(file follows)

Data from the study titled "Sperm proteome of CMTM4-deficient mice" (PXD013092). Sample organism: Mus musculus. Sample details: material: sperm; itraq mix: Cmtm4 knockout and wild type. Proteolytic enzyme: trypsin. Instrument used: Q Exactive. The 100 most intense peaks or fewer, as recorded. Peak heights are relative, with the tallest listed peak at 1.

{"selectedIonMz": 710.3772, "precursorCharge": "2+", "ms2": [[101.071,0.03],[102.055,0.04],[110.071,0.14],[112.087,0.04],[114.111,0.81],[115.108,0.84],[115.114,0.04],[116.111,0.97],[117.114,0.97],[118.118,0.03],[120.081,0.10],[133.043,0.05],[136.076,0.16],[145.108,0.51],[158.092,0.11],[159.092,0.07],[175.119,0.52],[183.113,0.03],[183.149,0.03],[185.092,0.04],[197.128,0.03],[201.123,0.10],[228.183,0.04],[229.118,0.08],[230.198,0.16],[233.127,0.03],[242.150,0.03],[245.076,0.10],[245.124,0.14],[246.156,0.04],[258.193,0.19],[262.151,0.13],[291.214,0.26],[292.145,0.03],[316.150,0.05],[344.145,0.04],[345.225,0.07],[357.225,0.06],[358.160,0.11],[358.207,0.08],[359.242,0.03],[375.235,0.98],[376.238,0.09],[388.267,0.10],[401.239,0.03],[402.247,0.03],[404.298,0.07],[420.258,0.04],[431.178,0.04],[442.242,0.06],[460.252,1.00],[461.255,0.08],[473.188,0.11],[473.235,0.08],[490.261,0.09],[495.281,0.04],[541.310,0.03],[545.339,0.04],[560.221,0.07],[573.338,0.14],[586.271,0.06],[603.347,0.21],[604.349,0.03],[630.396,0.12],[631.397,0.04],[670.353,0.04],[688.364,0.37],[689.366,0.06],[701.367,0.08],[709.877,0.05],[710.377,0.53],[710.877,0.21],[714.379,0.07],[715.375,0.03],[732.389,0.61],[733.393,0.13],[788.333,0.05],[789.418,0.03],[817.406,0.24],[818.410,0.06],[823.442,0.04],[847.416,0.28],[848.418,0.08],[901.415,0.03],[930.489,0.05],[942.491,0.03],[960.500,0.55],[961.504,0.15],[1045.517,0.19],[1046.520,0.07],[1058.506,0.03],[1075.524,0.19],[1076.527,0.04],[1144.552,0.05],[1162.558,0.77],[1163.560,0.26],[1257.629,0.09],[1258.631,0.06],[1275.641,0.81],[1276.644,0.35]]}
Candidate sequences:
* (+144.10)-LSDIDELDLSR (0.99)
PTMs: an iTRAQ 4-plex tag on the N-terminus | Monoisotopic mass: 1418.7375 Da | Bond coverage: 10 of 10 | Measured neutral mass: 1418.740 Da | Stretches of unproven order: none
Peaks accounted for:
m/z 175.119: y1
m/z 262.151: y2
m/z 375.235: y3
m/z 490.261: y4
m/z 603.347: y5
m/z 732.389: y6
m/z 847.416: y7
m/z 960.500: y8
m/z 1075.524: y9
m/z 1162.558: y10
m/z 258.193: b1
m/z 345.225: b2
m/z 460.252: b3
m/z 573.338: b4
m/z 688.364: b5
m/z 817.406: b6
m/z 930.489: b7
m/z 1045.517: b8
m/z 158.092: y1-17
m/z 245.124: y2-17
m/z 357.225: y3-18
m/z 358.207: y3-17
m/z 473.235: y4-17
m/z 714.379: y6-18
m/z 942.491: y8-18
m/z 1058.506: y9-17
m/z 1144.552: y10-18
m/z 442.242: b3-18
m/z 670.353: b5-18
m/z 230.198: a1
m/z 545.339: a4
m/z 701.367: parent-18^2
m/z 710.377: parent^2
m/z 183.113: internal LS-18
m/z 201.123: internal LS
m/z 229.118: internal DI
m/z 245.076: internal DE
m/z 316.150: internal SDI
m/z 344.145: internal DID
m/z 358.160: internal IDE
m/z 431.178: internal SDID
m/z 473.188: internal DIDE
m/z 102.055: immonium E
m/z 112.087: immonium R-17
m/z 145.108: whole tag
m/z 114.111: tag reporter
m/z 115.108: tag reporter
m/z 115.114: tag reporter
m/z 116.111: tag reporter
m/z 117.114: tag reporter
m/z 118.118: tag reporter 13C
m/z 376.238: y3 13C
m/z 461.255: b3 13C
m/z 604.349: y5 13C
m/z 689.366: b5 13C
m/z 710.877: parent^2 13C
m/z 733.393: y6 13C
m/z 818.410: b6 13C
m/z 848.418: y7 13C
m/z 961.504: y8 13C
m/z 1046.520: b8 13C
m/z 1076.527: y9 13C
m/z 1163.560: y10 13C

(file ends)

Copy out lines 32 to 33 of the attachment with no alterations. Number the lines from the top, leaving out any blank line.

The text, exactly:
m/z 1058.506: y9-17
m/z 1144.552: y10-18